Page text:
Event attribute (event property)

Event channel

Event cloud

Event consumer sink (event sink, event handler, event listener)

Event driven

Event-driven architecture (EDA)

Event management

Event pattern

Event pattern detection

Event pattern discovery

Event pattern triggered reactive rule

Event processing

Event processing agent (EPA) (event processing component, event mediator)

Event processing language (EPL)

Event processing network (EPN)

Event producer (event source, event emitter)

Event stream

Event stream processing (ESP)

Event template

Event timing

Event type (event class, event definition, event schema)

Instantaneous event

Pattern instance (event pattern instance)

Publish-and-subscribe

Publisher

Raw event

Relationships between events

Rule (in event processing)

Simple event

Subscriber

Time interval

Timestamp

Virtual event

Window (in event processing)

 

Glossary of Terms

Event

 

Anything that happens, or is contemplated as happening.

Examples:

  • A financial trade
  • An airplane lands
  • A sensor outputs a reading
  • A change of state in a database or a finite state machine
  • A key stroke
  • A natural occurrence such as an earthquake
  • A social or historical happening, e.g., the abolition of slavery, the battle of Waterloo, the Russian Revolution, and the Irish potato famine.

 

Event (event object, event message, event tuple)

An object that represents, encodes, or records an event, generally for the purpose of computer processing.

Examples:

  • A purchase order (records a purchase activity)
  • An email confirmation of an airline reservation
  • Stock tick message that reports a stock trade
  • A message that reports an RFID sensor reading
  • A medical insurance claim document

Notes:

  1. Events are processed by computer systems by processing their representations as event objects. The same activity may be represented by more than one event object; each event object might record different attributes of the activity. In many event processing systems, for example simulation systems, events are immutable. In such systems, a modification or transformation of an event must be achieved by creating a new event object and not by altering the original event. Deletion would entail removing an event from further processing.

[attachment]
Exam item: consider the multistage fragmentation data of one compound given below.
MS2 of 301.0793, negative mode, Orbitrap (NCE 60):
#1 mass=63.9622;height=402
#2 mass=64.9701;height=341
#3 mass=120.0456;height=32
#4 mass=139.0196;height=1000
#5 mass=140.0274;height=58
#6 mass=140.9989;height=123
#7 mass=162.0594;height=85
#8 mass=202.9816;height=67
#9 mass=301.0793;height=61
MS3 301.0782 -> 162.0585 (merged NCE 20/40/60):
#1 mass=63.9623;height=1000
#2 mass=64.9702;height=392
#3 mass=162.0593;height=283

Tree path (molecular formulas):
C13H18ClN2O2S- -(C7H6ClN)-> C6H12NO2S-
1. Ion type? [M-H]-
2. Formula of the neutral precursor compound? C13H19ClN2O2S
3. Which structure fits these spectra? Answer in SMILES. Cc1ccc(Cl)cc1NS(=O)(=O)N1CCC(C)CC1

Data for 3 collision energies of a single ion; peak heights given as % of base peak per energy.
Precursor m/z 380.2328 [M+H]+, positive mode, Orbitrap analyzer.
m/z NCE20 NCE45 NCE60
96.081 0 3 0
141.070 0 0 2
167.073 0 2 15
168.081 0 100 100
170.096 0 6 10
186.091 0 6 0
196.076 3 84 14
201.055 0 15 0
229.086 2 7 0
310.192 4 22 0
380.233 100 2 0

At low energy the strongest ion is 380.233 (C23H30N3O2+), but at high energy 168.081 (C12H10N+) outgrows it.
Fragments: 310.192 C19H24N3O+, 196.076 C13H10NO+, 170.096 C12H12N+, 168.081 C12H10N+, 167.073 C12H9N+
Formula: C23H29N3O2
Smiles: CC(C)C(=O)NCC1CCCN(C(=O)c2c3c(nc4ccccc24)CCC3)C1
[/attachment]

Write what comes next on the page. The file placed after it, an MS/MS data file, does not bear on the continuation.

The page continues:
2. Overloading: Event objects contain data. The word ?event is overloaded so that it can be used as a synonym for event object. In discussing event processing, the word ?event is used to denote both the everyday meaning (anything that happens) and the computer science meaning (an event object or message). The context of each use indicates which meaning is intended.

 

Virtual event

An event that does not happen in the physical world but is imagined, modeled or simulated.

Examples:

  • Instruction executions modeled by a hardware design simulation
  • Events predicted by a weather simulation
  • Events modeled by a war game
  • Events that take place in a dream (“these dreams of you, so real and so true” ? Van Morrison)
  • Events in virtual reality

Note: A virtual event can refer to either an event object or a thing that happens.

Event type (event class, event definition, or event schema)

A class of event objects.

Examples:

  • The type of all price quotations
  • The type of all sensor readings for any kind of sensor

Notes:

  1. All events must be instances of an event type. An event has the structure defined by its type. The structure is represented as a collection of event attributes (below).